Posts tagged ‘Christmas gifts’

Quick pot holders/hot pads how to

There are fancier, prettier pot holder patterns out there. But probably not any easier ones. These are made with material that makes them safe enough to use to pull something out of the oven, and heat-insulated enough to protect your countertops from hot pots and pans. You can crank several of these out in an hour, and they make great gifts. Plus, they are the perfect project to use up your fabric remnants.

Easy, practical

Items you will need: Sewing machine, fabric, insul-bright, quilt batting.

First, decide how large you want your potholders to be. It depends on what you want to use them for. I’ve made some that are about 5 inches square, with the intent to use them to protect countertops from hot plates. I have also made them 9 inches square to use to pull things out of the oven.

Cut your fabric, insul-bright (special fabric that is heat resistant), and quilt batting to the same size, between 5-10 inches square.

For each pot holder, you will need 2 squares of fabric, 1 square of insul-bright and 1 square of  batting. (I used warm and natural all cotton batting)

Put one of the fabric squares, right side down, in front of you. Layer one batting square on top, followed by one insul-bright square. Sew around all edges. When finished, lay second fabric square right side up, and place new layered square on top, fabric side down. Sew around all edges, leaving about 1.5 inches to turn the project right side out. Turn right side out, sew closed. Add additional quilting to the outside – either a second square around the perimeter, an X, lines – whatever your heart desires.

And you’re done!

February 19, 2010 at 6:23 pm 5 comments

Another strip quilt

This quilt is my most recent creation, as well as the first quilt I’ve made for our house.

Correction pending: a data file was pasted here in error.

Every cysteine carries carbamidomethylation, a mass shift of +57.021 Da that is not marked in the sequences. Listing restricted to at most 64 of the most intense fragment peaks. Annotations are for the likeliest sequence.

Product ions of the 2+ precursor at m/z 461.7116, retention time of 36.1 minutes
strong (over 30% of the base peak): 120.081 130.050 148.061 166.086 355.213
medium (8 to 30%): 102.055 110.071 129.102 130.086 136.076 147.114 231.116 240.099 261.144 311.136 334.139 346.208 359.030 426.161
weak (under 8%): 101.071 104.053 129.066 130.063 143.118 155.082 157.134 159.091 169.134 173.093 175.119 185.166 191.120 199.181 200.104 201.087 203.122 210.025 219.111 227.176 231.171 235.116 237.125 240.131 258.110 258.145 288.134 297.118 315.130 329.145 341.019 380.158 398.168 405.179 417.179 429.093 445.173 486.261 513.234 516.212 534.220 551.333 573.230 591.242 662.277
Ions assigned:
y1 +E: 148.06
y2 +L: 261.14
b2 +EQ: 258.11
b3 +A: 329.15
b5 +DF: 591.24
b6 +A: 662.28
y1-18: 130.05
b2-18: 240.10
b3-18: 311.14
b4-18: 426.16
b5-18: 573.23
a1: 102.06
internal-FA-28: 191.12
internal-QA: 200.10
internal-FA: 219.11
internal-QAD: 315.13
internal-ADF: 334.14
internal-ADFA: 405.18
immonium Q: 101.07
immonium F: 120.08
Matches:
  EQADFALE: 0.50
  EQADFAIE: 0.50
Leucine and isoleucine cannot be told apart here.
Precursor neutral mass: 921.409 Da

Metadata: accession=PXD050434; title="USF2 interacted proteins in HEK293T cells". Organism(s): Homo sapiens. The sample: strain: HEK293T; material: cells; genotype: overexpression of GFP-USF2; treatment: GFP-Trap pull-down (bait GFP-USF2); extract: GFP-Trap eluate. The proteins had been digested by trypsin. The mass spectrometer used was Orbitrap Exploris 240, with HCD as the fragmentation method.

For Christmas, Matt’s parents gave me the most amazing rotary cutter – a Gingher designer series (Nikki). Having previously owned the $9 WalMart brand rotary cutter, let me tell you – this was a whole new experience. They were also generous enough to give us each some money, so of course I had to go to the fabric store.

Right after Christmas we ventured to Urban Arts and Crafts, a very small but very cool store in Kansas City. They have probably only a hundred or so bolts of fabric, but they are all beautiful designer fabrics – my favorites being Amy Butler and the bright, springy florals.

I bought a 1/2 yard of several fabrics, and 2 yards of my favorite fabric for a quilt backing. The technique for this quilt was very similar to the previous strip quilt I showed on here, only I cut all of the pieces to the same width and then cut them all to random lengths. This again allowed for staggered seams and a more complicated looking quilt, without actually being more complicated.

After a weekend of sewing, the quilt was ready. I took it to my favorite quilter in St. Joseph – she is amazing, quick and reasonable. I received this quilt back at the end of this month and am in love. It goes perfectly in our house, and made a Christmas gift I will always remember.